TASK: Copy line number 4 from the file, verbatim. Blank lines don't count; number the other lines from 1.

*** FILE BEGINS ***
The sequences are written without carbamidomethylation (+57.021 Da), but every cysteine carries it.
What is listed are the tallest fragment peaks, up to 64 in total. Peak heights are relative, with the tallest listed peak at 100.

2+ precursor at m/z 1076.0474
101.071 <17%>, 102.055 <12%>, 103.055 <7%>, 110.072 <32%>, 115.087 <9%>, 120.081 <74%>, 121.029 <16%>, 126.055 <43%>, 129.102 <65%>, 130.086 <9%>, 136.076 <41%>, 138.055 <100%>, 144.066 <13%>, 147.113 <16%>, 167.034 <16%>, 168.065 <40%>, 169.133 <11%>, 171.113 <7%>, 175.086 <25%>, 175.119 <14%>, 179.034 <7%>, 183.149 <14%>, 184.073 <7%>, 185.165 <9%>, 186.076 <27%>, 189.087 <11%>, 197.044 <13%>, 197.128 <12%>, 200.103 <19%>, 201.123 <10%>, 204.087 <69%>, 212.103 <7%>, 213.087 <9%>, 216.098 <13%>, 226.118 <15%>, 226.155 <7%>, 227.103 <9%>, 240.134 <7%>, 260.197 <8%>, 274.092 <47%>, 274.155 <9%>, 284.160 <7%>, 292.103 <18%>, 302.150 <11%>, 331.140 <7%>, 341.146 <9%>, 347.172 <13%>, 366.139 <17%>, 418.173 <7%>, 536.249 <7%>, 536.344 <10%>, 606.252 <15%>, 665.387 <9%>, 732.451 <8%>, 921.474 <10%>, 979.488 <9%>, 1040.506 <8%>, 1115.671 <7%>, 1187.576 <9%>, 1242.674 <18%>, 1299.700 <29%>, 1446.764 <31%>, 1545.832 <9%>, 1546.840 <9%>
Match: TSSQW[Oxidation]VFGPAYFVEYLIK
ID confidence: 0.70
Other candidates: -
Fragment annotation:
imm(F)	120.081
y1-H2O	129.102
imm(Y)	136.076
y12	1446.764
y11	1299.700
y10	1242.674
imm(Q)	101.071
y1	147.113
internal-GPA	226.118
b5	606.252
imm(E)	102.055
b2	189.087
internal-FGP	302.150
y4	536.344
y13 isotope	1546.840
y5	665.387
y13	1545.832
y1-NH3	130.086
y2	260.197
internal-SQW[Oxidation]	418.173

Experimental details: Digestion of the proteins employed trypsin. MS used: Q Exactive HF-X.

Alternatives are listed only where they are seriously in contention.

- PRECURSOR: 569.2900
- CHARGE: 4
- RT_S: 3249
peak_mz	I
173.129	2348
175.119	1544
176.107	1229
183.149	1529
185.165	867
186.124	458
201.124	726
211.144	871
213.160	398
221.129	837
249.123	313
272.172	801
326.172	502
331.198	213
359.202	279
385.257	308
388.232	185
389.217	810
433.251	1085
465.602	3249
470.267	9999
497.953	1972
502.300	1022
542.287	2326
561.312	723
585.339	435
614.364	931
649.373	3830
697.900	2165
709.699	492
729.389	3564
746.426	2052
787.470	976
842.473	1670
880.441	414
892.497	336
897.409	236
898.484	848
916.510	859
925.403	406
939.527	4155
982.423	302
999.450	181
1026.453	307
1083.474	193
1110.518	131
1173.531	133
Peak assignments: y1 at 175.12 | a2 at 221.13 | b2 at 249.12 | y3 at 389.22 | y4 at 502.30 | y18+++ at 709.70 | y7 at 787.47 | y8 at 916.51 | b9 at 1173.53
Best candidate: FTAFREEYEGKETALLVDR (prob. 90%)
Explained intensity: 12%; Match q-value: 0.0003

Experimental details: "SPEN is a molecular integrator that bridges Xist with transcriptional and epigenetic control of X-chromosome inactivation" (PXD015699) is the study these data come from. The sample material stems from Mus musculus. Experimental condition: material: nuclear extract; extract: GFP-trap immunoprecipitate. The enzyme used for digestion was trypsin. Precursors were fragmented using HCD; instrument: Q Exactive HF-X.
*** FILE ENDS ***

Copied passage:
101.071 <17%>, 102.055 <12%>, 103.055 <7%>, 110.072 <32%>, 115.087 <9%>, 120.081 <74%>, 121.029 <16%>, 126.055 <43%>, 129.102 <65%>, 130.086 <9%>, 136.076 <41%>, 138.055 <100%>, 144.066 <13%>, 147.113 <16%>, 167.034 <16%>, 168.065 <40%>, 169.133 <11%>, 171.113 <7%>, 175.086 <25%>, 175.119 <14%>, 179.034 <7%>, 183.149 <14%>, 184.073 <7%>, 185.165 <9%>, 186.076 <27%>, 189.087 <11%>, 197.044 <13%>, 197.128 <12%>, 200.103 <19%>, 201.123 <10%>, 204.087 <69%>, 212.103 <7%>, 213.087 <9%>, 216.098 <13%>, 226.118 <15%>, 226.155 <7%>, 227.103 <9%>, 240.134 <7%>, 260.197 <8%>, 274.092 <47%>, 274.155 <9%>, 284.160 <7%>, 292.103 <18%>, 302.150 <11%>, 331.140 <7%>, 341.146 <9%>, 347.172 <13%>, 366.139 <17%>, 418.173 <7%>, 536.249 <7%>, 536.344 <10%>, 606.252 <15%>, 665.387 <9%>, 732.451 <8%>, 921.474 <10%>, 979.488 <9%>, 1040.506 <8%>, 1115.671 <7%>, 1187.576 <9%>, 1242.674 <18%>, 1299.700 <29%>, 1446.764 <31%>, 1545.832 <9%>, 1546.840 <9%>